A user on reddit, /u/printers_suck, spoke to the feeling of getting obsolete as a career goes on. The post and its linked-to article, On Being Overwhelmed With Our Fast Paced Industry, already had me thinking in the abstract. Having felt a small rut lately, my response was half to /u/printers_suck and half reminder to myself.
I’ve been in webdev for about two decades. If I’m fearing becoming obsolete, I’ve found that I’m actually paranoid of something else. Is my job itself sucking? Am I in a rut? Am I overworked? Am I just afraid of getting old?
There are some key practices that will keep you from being obsolete:
1. Never assume someone younger than you is dumber than you. I work with a lot of vibrant, brilliant, and sometimes head-in-the-clouds-shiny-new-thing-chasing young people. Always be willing to sit down with one of them so they can show you how to do something – it’s good for keeping up to date and great for collaboration. Be humble about it. Give them time to be the teacher.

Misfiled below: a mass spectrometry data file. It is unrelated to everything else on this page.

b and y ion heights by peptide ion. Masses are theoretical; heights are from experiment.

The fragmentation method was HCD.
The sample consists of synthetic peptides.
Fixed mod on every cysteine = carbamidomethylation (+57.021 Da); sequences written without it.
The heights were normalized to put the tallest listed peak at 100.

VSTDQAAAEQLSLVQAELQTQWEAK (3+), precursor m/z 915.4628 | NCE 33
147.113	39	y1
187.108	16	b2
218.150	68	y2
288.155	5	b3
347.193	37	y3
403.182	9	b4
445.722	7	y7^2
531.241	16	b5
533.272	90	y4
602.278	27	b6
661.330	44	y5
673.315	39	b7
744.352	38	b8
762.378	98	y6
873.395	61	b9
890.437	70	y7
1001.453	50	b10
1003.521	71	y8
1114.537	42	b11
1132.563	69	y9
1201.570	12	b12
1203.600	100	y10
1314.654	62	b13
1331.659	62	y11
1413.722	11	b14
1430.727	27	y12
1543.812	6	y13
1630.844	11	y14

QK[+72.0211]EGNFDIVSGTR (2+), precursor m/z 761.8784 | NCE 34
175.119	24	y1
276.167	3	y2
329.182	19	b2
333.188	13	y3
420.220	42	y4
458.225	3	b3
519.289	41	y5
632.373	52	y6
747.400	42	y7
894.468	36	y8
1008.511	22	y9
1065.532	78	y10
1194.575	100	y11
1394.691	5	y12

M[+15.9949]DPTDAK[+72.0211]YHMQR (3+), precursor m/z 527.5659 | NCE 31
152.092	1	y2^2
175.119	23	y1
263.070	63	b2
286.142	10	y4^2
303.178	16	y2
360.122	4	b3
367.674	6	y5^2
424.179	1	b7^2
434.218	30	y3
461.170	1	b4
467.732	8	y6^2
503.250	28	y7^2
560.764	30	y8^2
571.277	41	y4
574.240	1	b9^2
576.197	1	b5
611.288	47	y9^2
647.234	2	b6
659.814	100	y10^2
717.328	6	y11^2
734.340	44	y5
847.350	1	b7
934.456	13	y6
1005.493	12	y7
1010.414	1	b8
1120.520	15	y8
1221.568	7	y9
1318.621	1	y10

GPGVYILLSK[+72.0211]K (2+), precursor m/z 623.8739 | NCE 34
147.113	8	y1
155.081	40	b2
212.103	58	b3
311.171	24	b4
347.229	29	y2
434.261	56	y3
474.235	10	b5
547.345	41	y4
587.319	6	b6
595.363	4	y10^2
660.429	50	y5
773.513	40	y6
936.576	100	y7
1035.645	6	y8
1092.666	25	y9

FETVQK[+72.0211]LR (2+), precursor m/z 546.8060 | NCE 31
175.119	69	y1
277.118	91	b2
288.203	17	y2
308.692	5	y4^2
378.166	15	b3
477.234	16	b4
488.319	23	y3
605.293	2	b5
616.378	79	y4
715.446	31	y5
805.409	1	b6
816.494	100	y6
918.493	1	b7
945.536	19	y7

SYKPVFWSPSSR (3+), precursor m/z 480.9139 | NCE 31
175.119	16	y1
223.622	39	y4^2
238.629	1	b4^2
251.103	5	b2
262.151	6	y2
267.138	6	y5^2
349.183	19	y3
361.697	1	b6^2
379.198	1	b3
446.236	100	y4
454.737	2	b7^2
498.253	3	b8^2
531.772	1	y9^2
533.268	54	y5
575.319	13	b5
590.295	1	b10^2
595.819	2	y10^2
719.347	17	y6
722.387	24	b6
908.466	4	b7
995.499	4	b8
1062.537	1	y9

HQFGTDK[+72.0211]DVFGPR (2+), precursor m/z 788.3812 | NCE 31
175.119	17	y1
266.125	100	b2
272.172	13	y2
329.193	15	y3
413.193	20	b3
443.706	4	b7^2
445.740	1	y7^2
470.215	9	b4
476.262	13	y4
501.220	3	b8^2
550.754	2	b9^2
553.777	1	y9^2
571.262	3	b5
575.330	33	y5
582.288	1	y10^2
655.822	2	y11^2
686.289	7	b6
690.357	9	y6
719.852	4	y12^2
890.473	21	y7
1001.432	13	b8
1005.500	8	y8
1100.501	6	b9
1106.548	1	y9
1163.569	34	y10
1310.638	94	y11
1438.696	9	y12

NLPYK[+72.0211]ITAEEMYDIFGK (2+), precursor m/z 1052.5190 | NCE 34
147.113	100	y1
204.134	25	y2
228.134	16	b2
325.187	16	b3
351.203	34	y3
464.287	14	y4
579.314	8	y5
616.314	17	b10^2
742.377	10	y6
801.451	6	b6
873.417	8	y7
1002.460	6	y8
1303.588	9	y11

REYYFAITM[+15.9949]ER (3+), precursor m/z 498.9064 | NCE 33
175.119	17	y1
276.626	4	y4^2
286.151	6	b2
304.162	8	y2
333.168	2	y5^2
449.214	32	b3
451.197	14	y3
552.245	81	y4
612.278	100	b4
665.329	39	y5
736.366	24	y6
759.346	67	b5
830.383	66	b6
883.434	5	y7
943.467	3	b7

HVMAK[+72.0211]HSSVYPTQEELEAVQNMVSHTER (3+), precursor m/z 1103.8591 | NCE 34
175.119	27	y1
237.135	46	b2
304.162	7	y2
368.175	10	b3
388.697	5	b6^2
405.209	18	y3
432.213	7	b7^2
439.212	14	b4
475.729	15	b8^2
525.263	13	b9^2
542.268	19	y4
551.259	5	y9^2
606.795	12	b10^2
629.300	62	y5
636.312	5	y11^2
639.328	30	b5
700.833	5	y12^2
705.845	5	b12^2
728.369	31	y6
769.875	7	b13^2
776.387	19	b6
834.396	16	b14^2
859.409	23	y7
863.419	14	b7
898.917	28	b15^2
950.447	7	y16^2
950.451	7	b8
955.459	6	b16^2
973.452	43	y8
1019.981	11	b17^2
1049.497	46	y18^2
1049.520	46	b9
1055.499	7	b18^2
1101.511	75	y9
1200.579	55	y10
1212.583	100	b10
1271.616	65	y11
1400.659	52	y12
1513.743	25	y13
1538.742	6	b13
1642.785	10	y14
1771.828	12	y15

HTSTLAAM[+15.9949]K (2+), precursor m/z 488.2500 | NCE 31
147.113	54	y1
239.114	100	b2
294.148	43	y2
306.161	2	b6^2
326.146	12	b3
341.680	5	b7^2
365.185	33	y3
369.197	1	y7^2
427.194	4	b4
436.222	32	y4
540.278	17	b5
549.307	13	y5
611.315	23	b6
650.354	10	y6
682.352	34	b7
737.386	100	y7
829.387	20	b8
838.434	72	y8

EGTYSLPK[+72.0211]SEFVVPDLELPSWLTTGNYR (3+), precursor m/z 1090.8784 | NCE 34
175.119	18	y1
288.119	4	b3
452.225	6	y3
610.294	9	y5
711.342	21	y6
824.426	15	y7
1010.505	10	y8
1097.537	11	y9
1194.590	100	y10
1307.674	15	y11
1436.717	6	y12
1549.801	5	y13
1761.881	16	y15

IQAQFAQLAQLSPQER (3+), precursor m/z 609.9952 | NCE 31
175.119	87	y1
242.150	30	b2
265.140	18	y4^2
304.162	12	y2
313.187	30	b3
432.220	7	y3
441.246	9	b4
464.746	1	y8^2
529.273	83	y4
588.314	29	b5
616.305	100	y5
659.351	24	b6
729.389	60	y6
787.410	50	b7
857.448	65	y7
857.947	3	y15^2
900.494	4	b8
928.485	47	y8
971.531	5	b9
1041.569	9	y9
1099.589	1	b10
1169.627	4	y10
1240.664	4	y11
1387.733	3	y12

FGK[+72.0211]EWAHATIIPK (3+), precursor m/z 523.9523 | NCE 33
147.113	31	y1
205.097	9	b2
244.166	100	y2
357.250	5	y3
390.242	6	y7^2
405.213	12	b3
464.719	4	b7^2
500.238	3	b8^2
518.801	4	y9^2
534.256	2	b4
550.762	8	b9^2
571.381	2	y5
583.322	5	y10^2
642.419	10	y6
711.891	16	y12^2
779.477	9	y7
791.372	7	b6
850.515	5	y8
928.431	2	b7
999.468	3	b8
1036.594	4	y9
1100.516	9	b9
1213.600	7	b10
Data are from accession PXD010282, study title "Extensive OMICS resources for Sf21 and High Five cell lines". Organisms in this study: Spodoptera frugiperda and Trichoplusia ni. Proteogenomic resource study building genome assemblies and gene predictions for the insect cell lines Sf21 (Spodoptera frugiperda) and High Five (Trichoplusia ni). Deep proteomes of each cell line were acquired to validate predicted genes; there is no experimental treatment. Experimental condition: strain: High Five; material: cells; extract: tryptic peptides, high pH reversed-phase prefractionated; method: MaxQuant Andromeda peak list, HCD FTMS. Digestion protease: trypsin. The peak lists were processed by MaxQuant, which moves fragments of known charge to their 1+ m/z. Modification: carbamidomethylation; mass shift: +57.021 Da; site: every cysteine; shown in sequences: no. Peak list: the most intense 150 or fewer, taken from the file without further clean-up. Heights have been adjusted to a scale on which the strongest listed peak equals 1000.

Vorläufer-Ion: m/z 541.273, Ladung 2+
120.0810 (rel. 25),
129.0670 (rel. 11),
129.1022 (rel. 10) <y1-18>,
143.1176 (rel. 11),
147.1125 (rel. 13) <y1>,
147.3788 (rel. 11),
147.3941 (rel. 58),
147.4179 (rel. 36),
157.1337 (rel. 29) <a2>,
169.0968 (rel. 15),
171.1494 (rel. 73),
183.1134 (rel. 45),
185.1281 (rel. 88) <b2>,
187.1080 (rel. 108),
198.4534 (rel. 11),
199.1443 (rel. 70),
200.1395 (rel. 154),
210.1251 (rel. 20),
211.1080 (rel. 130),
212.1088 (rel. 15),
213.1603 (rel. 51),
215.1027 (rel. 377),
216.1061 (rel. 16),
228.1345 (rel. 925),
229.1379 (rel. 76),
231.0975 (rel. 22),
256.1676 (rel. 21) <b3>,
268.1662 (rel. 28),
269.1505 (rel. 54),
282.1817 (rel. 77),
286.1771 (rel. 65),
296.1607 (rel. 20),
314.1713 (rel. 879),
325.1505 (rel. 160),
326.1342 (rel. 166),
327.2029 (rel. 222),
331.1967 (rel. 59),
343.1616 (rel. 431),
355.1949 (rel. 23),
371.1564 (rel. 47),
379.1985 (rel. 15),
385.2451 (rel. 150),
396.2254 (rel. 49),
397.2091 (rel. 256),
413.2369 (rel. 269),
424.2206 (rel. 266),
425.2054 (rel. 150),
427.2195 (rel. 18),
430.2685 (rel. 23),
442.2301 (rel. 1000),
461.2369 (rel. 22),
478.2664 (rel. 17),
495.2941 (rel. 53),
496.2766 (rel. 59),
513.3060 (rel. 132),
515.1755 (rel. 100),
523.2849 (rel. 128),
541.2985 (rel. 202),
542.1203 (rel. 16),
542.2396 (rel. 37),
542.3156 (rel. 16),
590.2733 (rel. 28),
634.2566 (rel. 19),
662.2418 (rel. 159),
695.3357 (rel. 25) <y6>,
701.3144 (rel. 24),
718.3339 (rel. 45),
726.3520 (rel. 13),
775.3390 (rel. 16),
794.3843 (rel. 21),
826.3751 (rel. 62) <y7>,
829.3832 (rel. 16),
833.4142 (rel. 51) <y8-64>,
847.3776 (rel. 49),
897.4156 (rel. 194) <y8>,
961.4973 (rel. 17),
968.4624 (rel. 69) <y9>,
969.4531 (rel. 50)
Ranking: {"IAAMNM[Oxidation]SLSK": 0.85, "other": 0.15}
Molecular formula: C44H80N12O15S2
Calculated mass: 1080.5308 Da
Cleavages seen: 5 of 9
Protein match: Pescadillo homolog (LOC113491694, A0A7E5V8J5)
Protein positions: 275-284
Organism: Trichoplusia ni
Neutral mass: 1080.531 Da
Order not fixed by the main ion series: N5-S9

2. Never say “no” just because you haven’t used something. Instead, get familiar with where it lies as being production-worthy. If it works better than what you have, use it. If not, scrap it or ignore it.
3. Speaking of scrapping things, don’t fall in love with your code. That wonderfully elegant thing you wrote yesterday? Be willing to dump it tomorrow. Keep iterating and evolving. Do so with an objective point of view. If you’re defending code simply because it’s yours, then you’re not arguing its merits.
4. Always be willing to re-think your position. There was a time when I would never even consider replacing Apache or lighttpd with Nginx. At the time, Nginx was not production-ready. These days, I can’t live without Nginx. Your prejudices, like your code, should be disposable from an objective point of view.
5. Finally, and it’s a cliche for a reason, never stop learning. If you haven’t learned something new for a long time (like a year), then it’s time to try something new just to keep those learning chops practiced. I’ve often found that just starting to learn again gets the whole process going again. (There’s a counterpoint to this though – never let learning a shiny thing distract you from real work that needs to be done.)
(Side note: One of the guys I work with, Cam, has been requesting that I write more experiential stuff down since I’ve had a long career in tech. Apparently, I can tell good water cooler stories. :) Here is my first official stab at it. Thanks for the prodding Cam!)